It happens to adults of all ages at one point or another: You leave work after a busy day and forget where you parked your car. Or you get up to grab an item from another room and can’t remember what it was once you get there.
Is it the start of memory troubles? Could Alzheimer’s disease be looming in the future?
Memory does naturally start to decline earlier than we think — when people are in their 30s — but such incidents are common and illustrate perfectly normal forgetting, said Dr. Richard Restak, a clinical professor of neurology and rehabilitation medicine at the GW School of Medicine and Health Sciences.
“These are things that people needlessly worry about,” Restak, author of the book “The Complete Guide to Memory: The Science of Strengthening Your Mind,” told TODAY.
In the case of the person unable to remember why they came into a room, “it sounds like a serious matter, but most of the time the person is preoccupied with something,” he noted. Blanking over the parking space happens when we rush to get to work or the mall, don’t pay attention to the location of the spot and fail to form a memory.
Now if you don’t remember how you got to the mall — whether by car or bus — that’s a sign of a memory that needs further investigation, Restak warned.
But forgetting often happens simply because we’re not focusing. Paying attention to something long enough to really observe it is key to memory, but that’s being threatened by all the rush, rush of modern society, he said.
“You’ve got to make efforts to set up your memory and keep it working,” he noted. “You want to enhance whatever natural abilities you might have.”
Here are his tips for keeping memory sharp at any age:
Keep reading fiction and cooking from recipes
Both activities employ the use of working memory — which involves maintaining a particular piece of information and moving it around your head, "so it doesn’t just sit there," Restak said.
Non-fiction books don’t quite do the job: You can jump back and forth and read only the information that interests you, if you wanted to.
“You can’t do that in a work of fiction. You have to go from beginning to end. But most importantly, you have to remember the characters. You have to remember something about them,” Restak noted. “It’s really much more challenging in terms of the brain.”
Following cookbook recipes is a similar concept. There are steps to keep track of and various bowls or pots to coordinate. Once you master the instructions, your working memory allows you make variations or take shortcuts.
Poker, bridge and chess can be helpful. Restak also liked crossword puzzles and Sudoku, but he was a fan of the game 20 Questions in particular.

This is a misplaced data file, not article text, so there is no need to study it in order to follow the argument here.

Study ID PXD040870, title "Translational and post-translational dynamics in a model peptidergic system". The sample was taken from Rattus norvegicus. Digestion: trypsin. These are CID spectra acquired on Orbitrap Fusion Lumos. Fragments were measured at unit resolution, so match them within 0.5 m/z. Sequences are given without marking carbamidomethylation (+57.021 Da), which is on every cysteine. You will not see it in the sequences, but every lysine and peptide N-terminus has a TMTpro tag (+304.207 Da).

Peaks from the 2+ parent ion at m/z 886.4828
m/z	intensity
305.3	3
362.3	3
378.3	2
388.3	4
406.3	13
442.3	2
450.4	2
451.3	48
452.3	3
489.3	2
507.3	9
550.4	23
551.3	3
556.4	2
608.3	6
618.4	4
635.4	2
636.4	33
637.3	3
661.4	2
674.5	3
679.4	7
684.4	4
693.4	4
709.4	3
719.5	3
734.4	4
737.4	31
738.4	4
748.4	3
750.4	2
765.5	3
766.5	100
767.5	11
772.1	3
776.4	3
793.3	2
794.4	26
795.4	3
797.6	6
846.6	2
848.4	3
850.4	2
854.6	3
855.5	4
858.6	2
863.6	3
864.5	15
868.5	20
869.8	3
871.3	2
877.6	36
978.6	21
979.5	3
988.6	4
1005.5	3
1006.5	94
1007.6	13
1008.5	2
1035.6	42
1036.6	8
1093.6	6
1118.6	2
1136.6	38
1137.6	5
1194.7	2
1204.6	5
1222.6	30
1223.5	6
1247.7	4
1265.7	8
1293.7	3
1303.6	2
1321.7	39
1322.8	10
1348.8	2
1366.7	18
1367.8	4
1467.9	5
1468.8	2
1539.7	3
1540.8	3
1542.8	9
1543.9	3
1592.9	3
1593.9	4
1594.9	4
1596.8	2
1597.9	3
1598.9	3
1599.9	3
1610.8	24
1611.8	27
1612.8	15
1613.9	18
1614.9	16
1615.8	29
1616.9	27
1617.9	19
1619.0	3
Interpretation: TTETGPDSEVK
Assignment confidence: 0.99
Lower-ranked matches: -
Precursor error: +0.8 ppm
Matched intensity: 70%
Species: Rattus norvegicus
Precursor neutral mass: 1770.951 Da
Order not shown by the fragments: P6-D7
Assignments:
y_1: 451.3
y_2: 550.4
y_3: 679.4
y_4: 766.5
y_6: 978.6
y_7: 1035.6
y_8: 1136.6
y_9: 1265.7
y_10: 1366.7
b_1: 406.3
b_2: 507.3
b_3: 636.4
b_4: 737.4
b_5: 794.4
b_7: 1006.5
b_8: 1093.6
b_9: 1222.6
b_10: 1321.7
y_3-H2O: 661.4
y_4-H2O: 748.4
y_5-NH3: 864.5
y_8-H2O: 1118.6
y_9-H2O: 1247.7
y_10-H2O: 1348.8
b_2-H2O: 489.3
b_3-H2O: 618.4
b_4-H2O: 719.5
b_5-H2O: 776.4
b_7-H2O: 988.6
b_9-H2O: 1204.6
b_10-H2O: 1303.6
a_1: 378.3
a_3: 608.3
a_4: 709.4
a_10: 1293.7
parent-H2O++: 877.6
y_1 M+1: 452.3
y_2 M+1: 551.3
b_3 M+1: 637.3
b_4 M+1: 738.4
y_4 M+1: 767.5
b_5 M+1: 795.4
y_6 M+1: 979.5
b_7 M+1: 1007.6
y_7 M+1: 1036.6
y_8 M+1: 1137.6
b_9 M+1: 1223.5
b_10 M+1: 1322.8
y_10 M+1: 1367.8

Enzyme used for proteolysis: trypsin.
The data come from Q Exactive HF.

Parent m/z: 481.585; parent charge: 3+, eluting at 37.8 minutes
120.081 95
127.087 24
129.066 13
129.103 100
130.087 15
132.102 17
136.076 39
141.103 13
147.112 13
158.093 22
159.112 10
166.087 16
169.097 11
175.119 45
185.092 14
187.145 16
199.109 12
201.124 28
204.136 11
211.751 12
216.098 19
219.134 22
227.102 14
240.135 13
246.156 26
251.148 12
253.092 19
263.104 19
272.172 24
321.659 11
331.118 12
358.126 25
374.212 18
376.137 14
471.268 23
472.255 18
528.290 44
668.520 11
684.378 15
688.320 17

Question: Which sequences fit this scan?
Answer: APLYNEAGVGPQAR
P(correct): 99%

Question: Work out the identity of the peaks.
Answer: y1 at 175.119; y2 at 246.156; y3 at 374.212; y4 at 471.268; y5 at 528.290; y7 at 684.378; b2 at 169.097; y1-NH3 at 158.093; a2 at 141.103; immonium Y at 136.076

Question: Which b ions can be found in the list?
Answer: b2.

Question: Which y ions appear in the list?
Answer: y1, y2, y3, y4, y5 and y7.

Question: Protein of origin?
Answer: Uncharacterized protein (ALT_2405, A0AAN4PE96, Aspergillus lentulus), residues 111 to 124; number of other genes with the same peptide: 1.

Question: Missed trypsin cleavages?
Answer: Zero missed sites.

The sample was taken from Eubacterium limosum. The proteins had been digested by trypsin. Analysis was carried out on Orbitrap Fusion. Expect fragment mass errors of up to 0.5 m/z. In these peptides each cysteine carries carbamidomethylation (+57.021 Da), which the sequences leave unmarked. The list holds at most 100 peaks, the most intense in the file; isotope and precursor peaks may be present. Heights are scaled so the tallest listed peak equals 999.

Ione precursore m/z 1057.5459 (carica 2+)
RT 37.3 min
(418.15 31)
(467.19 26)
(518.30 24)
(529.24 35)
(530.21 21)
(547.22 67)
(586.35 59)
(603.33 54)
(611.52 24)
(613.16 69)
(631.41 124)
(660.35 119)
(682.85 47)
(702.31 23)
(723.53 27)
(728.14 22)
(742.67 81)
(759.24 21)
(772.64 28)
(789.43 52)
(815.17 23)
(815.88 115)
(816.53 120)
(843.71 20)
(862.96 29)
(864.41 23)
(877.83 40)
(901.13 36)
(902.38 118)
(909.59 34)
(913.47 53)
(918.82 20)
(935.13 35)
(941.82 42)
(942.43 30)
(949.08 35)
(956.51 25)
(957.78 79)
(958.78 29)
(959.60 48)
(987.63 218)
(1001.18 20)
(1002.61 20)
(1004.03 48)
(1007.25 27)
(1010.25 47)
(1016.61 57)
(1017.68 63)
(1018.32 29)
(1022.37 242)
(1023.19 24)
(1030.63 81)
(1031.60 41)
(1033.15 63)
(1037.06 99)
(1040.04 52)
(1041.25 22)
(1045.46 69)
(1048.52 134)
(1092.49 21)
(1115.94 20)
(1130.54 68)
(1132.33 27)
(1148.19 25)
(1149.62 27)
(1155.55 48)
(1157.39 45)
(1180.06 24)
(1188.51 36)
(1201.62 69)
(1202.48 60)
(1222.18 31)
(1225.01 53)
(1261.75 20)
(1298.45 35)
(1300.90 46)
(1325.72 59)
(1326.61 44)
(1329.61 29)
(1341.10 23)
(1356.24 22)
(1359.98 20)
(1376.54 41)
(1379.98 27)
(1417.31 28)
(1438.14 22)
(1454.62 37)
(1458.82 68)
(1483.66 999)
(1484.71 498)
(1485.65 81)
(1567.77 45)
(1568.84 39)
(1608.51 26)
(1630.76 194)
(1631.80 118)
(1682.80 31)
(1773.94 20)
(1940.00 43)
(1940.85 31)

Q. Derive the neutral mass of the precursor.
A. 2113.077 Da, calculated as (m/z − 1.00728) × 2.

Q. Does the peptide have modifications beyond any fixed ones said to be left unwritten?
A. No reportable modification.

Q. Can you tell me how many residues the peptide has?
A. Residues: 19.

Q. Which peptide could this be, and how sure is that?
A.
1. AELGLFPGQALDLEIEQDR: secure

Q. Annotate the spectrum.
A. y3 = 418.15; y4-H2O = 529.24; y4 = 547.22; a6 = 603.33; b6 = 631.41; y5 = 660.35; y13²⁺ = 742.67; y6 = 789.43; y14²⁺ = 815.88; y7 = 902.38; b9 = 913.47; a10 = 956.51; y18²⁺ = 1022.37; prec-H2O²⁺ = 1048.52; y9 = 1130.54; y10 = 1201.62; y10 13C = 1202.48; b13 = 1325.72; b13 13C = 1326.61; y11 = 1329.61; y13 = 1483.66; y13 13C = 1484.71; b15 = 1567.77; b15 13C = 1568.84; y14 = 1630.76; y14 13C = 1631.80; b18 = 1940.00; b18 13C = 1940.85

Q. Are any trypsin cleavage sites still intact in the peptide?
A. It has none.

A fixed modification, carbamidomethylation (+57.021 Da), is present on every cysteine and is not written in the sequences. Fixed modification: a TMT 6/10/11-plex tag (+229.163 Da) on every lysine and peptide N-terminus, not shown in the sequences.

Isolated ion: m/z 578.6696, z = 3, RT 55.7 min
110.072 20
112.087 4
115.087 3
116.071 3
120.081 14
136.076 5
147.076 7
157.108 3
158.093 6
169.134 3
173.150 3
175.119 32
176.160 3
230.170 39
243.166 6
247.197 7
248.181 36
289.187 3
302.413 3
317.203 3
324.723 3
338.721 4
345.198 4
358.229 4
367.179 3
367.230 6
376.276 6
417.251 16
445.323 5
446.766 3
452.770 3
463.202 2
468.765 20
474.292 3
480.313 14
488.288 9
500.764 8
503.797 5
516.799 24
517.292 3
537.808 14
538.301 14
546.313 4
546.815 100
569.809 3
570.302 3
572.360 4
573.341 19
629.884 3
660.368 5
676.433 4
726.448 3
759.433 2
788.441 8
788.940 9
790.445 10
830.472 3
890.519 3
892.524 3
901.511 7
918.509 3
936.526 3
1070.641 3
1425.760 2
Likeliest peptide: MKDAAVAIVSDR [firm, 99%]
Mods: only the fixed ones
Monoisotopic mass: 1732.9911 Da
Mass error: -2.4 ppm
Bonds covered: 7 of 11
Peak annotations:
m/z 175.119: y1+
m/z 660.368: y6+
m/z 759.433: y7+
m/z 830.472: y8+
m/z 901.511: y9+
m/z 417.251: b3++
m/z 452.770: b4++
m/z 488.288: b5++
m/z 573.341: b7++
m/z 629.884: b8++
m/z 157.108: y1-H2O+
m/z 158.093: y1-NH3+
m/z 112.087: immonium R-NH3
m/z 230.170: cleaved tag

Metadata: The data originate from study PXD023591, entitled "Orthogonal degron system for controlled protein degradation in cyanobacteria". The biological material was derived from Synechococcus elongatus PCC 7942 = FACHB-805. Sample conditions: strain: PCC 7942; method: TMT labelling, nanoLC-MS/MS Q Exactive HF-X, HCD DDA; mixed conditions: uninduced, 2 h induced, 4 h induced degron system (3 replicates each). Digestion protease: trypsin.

All of these games also give your working memory a workout. “Working memory is associated with intelligence, therefore it’s a part of your mind that you want to maintain the best way you can, and it can be done in very informal ways,” Restak said.
He advised regularly doing mental exercises like naming U.S. presidents from Pres. Joe Biden to as far back in time as you can remember. Once you have that list in your head, then name only Democrats or Republicans. Then name all the presidents in alphabetical order. Those rearrangements let your working memory shine because you’ve got to keep in mind everything that you placed there before.
Restak recommended doing working memory exercises every day.
Convert words into images
We have to learn how to write and read, but we don’t have to learn how to see things, Restak pointed out.
Seeing is “more primal” than writing and reading, “so therefore if we could convert language into images, it will definitely enhance your memory. You’ll remember much easier,” he advised.
That’s the classic tip for remembering names. Restak recalled meeting someone named Dr. King and picturing him with a white coat, stethoscope and a crown on his head. It’s not always that easy, so you have to think about: What does that name sound like? Look like?
"Get in the habit of converting anything which you find hard to remember into a wild, bizarre or otherwise attention-grabbing image," Restak advised in his book.
Fix hearing and vision problems
These issues are shown to be directly related to the onset of dementia, most notably Alzheimer’s, Restak said.
“It’s hard to remember something that you haven’t seen clearly,” he noted. “(But) I think the hearing is even more important in some ways.”
Poor hearing is among 12 modifiable risk factors for dementia, according to a 2020 commission report in The Lancet.
It can change the context of a conversation and prevent people from keeping up in social situations, so it pays to protect your hearing in your younger years and use hearing aids when they become necessary.
Naps help consolidate memories, so if you’re studying or preparing for a presentation, take a sleep break afterwards — it can help you recall that information, Restak said.
His preferred nap length is 20 minutes. A daily nap can be helpful if it fits into your schedule — the afternoon can be the best time as people naturally become drowsy after lunch.
Be careful with alcohol
Alcohol is a weak neurotoxin — “killer of brain cells,” as Restak puts it in his book. If a person starts drinking in their early 20s, their brain will have decades of exposure to it by the time they become an older adult.
Excessive alcohol consumption is another modifiable risk factor for dementia, according to The Lancet report.
Restak advises his patients to stop drinking alcohol altogether by age 70 at the latest, “when it’s necessary to conserve as many neurons as possible,” he writes in his book.